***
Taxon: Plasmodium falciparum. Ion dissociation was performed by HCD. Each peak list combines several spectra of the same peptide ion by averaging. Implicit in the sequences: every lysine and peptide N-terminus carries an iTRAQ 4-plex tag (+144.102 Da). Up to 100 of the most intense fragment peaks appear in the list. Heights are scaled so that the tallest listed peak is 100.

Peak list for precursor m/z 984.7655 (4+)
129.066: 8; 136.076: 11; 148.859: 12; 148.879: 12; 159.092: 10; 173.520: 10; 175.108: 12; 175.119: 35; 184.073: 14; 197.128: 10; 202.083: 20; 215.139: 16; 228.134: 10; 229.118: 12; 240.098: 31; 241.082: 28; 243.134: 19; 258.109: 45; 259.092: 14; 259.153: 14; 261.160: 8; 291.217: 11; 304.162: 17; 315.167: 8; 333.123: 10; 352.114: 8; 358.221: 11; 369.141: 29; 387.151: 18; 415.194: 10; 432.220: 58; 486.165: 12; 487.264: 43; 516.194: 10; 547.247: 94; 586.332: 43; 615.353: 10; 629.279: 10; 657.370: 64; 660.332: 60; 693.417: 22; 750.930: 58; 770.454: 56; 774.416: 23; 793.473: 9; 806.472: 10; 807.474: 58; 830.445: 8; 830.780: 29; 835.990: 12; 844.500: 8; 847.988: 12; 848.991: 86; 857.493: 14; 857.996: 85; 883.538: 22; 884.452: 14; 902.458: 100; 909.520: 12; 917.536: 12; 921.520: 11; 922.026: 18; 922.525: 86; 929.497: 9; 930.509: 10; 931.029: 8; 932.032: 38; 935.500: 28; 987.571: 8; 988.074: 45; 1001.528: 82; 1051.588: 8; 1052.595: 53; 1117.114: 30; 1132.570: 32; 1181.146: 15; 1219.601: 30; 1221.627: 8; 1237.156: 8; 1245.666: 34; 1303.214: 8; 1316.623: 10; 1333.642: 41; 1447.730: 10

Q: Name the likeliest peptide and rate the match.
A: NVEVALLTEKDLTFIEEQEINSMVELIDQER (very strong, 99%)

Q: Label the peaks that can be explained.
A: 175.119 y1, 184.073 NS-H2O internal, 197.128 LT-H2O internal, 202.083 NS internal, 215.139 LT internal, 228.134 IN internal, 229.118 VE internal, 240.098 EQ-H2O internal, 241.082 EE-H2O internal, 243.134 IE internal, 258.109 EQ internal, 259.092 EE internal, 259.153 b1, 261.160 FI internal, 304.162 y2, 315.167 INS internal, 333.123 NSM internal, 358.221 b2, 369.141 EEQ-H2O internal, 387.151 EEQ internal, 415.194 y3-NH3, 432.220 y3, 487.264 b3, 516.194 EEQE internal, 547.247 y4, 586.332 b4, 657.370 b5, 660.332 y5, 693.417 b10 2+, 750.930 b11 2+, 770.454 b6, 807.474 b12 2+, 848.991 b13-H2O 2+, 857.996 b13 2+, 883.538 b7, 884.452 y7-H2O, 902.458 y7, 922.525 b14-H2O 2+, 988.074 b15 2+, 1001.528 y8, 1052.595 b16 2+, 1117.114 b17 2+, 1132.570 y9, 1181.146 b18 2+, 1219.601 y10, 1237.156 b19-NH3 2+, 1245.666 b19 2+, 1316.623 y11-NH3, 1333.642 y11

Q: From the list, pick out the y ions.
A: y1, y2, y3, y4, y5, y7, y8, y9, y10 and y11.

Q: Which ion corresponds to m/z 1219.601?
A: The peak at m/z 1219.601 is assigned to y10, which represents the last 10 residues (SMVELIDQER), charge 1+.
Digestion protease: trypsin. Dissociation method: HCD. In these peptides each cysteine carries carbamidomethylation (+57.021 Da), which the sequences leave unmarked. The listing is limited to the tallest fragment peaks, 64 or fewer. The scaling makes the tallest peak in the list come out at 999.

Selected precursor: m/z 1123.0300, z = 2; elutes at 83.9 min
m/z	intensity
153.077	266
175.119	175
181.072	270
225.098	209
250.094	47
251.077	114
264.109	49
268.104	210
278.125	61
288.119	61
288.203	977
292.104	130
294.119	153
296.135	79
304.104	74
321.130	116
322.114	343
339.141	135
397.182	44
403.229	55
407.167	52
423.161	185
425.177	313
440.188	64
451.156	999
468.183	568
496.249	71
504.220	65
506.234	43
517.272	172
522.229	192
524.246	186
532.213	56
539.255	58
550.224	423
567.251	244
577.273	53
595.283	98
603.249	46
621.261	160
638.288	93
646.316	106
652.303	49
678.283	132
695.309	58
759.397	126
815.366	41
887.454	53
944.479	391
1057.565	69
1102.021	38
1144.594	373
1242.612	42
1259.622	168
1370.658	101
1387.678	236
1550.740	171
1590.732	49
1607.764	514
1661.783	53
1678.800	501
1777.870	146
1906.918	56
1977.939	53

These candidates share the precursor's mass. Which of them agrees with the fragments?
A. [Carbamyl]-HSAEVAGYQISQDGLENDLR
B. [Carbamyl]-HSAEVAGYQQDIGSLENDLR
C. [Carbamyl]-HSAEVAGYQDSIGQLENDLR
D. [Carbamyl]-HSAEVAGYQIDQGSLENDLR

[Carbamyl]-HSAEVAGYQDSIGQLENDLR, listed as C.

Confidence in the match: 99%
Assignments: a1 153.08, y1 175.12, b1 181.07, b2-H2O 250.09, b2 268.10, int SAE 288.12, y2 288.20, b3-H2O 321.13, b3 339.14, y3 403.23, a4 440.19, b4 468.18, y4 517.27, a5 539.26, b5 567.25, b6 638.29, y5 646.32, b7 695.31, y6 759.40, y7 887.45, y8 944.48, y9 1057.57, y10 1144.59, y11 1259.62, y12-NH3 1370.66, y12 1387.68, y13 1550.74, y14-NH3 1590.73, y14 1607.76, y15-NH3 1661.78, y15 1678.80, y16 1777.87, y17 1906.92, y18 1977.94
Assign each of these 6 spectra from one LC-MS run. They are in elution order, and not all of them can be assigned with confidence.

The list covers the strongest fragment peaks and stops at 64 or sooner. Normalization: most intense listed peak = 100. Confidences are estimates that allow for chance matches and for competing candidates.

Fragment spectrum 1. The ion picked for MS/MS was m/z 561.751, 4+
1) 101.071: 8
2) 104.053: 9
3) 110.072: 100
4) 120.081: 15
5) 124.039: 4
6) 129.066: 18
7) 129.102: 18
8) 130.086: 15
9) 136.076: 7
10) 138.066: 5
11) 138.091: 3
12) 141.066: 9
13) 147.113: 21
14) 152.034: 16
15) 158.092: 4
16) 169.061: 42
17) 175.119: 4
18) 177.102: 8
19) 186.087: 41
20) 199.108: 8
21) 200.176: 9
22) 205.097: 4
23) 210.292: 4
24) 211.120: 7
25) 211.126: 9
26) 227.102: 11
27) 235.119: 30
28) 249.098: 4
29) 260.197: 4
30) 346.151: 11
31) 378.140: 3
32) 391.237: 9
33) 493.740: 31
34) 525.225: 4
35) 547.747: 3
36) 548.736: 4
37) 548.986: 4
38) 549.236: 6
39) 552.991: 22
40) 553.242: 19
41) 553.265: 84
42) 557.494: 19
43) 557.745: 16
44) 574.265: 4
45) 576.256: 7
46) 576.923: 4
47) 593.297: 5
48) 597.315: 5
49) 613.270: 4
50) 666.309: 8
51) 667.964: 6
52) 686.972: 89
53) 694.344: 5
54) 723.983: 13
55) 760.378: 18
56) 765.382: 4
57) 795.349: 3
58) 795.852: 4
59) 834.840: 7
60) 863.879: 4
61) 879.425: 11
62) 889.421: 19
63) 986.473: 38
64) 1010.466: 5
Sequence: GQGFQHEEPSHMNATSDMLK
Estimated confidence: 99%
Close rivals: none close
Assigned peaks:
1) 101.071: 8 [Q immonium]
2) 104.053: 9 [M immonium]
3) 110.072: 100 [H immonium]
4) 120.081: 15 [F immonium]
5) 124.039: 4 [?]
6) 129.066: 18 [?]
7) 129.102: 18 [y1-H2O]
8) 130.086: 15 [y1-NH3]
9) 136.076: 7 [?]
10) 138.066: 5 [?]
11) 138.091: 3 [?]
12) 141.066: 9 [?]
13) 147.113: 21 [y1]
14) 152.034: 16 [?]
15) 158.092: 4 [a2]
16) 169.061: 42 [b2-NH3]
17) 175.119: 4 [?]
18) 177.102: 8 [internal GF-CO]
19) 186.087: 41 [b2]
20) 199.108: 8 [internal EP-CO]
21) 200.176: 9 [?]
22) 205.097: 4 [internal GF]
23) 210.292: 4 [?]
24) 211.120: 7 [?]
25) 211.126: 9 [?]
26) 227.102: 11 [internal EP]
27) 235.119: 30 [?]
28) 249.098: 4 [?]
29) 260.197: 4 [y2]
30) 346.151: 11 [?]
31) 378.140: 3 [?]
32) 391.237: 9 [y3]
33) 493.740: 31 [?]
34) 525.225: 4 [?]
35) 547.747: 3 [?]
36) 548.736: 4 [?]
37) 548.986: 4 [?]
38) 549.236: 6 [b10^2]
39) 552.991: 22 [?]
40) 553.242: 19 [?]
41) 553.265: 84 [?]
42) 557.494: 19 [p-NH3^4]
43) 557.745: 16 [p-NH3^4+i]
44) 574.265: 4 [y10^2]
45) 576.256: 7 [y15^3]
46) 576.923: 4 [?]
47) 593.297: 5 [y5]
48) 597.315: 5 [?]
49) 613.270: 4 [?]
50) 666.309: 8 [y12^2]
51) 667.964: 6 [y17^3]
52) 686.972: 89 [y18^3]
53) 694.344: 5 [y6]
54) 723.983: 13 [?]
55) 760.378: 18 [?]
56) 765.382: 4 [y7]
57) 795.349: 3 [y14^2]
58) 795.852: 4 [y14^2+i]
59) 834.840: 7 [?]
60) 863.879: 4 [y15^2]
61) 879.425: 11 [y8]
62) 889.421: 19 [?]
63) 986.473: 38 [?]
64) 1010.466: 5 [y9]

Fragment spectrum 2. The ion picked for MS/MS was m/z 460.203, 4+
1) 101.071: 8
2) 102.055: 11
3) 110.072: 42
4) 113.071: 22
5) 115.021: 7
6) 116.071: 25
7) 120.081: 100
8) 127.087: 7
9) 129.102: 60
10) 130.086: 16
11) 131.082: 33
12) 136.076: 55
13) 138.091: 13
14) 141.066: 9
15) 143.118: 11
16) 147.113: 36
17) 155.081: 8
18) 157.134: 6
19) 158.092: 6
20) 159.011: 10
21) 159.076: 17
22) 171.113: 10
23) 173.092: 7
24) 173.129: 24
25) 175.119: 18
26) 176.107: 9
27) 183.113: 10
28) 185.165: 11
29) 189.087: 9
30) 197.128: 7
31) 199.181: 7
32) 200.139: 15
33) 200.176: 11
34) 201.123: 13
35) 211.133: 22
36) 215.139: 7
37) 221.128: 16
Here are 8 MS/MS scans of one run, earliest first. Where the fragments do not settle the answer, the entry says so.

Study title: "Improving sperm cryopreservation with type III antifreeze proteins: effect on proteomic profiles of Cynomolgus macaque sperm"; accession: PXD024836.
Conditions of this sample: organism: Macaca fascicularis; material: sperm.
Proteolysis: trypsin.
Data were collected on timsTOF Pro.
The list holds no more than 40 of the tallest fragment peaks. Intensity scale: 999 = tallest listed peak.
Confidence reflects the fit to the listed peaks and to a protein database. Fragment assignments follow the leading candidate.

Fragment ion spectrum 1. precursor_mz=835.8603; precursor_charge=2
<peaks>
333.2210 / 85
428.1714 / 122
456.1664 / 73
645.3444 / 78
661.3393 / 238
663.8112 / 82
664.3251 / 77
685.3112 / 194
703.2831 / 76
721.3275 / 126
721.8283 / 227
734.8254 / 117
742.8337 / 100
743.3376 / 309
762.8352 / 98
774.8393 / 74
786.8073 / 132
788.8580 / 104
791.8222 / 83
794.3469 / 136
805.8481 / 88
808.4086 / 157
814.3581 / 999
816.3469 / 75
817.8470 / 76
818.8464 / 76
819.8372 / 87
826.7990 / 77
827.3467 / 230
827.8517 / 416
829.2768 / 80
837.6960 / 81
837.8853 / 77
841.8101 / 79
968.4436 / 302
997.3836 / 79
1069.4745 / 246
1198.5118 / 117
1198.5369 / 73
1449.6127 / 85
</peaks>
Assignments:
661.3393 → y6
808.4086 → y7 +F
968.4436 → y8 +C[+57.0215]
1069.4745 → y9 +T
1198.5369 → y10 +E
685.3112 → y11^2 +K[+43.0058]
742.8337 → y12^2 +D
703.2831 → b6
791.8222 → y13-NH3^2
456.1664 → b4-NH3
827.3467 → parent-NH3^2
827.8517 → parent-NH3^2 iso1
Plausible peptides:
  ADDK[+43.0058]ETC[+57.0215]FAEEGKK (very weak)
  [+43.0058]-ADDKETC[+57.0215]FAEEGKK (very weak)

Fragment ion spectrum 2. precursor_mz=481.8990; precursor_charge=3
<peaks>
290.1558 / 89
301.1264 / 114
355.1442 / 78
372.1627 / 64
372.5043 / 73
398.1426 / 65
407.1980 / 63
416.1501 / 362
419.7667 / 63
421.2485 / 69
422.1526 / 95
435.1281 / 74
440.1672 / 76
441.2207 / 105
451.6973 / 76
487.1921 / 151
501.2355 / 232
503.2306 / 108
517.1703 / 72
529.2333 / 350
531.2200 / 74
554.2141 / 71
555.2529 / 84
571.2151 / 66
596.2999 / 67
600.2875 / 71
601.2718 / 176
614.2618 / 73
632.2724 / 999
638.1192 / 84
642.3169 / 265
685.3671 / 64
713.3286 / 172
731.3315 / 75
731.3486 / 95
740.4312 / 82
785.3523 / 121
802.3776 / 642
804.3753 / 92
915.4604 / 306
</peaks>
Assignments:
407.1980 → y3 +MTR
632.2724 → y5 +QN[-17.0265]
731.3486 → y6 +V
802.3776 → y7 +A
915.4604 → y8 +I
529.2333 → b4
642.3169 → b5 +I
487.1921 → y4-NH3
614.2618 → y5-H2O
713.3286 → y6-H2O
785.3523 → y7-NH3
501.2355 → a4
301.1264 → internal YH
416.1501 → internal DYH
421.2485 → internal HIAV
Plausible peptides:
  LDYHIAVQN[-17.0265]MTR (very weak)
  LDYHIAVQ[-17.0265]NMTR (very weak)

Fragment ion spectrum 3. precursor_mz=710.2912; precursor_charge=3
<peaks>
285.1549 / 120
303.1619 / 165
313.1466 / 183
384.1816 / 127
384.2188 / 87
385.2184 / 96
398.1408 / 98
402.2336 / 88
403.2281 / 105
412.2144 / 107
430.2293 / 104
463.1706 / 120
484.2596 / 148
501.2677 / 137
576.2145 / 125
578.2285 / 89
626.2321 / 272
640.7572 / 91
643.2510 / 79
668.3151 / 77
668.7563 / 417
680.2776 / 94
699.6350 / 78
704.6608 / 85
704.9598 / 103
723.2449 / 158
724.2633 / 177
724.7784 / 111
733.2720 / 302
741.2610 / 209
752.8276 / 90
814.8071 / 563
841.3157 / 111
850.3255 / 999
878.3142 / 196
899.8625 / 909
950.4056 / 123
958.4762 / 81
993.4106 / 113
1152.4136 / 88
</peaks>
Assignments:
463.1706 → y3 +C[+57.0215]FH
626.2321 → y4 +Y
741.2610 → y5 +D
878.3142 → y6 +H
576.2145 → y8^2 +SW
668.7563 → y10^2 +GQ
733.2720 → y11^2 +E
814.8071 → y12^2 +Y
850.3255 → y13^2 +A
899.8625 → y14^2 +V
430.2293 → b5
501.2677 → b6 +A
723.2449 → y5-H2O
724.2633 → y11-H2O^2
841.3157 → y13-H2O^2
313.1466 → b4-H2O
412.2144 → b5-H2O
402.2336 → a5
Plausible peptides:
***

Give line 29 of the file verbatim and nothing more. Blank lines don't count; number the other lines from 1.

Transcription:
304.104	74